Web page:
In the past few years interest in statistical modeling has rapidly increased for scientists
in many different fields. With new technologies and the ability to collect larger amounts of
data they sought a tool which would help them to get a better understanding, and eventually,
prediction of behavior of subjects in their range of study. For biologists and ecologists
habitat data is necessary to develop effective conservation and management strategies, and
help determine what is behind the change in the population of different species.
Our research is focused on the moose habitat behavior statistics. Moose, Alces alces,
are the largest of all deer species. Male moose are recognizable by their huge antlers,
which can spread up to 6 feet wide. Because of their tall body, they prefer to browse
higher shrubs and their typical habitat is a dense mixed boreal forest in North America,
including the northern United States, Canada, Alaska, and in Scandinavia and Russia.
Despite their large bodies, moose are good swimmers and are often seen in lakes and rivers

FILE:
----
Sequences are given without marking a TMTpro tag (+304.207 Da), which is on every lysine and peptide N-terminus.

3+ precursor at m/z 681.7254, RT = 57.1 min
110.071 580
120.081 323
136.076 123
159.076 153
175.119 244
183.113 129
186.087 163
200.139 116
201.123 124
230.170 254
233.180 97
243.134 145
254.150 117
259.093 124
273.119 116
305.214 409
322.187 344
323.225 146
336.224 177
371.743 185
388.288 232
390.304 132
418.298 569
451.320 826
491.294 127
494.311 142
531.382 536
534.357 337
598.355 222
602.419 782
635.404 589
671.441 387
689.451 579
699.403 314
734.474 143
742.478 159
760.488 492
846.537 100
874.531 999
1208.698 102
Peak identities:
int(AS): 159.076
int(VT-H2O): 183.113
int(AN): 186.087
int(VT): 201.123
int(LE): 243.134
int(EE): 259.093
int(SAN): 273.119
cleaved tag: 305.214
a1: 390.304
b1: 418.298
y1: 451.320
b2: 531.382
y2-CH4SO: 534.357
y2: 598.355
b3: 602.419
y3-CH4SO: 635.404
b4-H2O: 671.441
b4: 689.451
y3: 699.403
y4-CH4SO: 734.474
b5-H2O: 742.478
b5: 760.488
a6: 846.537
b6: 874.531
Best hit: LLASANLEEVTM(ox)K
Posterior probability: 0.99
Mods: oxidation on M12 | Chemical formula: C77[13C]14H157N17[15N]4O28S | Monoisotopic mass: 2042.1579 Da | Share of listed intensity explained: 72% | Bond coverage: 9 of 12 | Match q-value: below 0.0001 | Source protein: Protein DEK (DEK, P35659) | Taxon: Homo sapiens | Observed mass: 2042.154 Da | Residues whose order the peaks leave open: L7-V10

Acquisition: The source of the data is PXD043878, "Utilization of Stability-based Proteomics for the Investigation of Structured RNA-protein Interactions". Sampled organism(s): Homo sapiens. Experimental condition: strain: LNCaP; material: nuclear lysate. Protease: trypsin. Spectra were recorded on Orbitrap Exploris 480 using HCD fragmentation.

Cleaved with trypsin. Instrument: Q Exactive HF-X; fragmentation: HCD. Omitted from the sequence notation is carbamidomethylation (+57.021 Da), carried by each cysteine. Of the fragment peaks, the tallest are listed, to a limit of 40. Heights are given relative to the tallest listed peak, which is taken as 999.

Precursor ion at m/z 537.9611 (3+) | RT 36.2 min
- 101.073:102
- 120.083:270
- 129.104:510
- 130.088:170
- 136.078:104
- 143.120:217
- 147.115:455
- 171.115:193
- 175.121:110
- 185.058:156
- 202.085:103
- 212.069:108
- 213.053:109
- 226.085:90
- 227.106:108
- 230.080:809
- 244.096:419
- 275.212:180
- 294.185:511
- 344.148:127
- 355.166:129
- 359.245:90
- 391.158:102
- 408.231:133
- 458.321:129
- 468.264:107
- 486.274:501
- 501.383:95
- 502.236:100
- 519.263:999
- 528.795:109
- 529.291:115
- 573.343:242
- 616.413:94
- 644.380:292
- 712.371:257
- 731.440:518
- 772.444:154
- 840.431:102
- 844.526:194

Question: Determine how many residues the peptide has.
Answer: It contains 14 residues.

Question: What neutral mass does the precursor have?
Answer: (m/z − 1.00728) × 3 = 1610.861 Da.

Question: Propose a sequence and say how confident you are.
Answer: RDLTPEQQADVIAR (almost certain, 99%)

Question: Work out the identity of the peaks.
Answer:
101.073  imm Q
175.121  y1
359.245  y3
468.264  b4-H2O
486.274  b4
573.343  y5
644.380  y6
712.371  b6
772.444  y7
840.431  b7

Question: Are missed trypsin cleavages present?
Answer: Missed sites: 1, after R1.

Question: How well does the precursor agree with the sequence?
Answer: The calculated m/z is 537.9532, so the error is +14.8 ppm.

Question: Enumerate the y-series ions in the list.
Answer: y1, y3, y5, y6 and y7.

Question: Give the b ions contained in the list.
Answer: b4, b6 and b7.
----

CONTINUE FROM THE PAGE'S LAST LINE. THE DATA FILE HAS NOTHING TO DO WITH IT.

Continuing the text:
feeding on aquatic plants both at and below the surface. One of the reasons why
moose habitat behavior is the subject of study by many biologists is recent changes in
population in North America. Since the 1990’s, the moose population in northern Minnesota
has decline significantly. Based on a moose population survey from 2017, the
population in northeastern Minnesota has dropped from about 8; 000 moose to a stable
population of just under 4; 000 moose over the last 4 years. Meanwhile, the northwestern
Minnesotan population practically disappeared after declining from 4; 000 to fewer than
100. The reason behind this steep drop is unknown. Many scientists believe that it could
be caused by climate change. Shorter winters and longer falls give more time for parasites,
especially winter ticks, to find a host. For purposes of research, moose wore GPS collars,
which allow biologists to track their location and collect essential data for future work.
In some cases, moose received a tiny transmitter which monitored their heart rate and
temperature and notified biologists when the moose died. This work intends to utilize the Bayesian hierarchic model with spatially varying coefficients
to obtain better insights into moose habitat behavior in Northern Minnesota.
A project submitted to the faculty of University of Minnesota in partial fulfillment of the requirements for the degree of Master of Science. June, 2017. Major: Mathematics and Statistics. Advisor: Xuan Li. 1 computer file (PDF); vii, 66 pages, appendices I-III
Statistical Analysis of Moose Habitat Behaviors Using Bayesian Hierarchical Model with Spatially Varying Coefficients.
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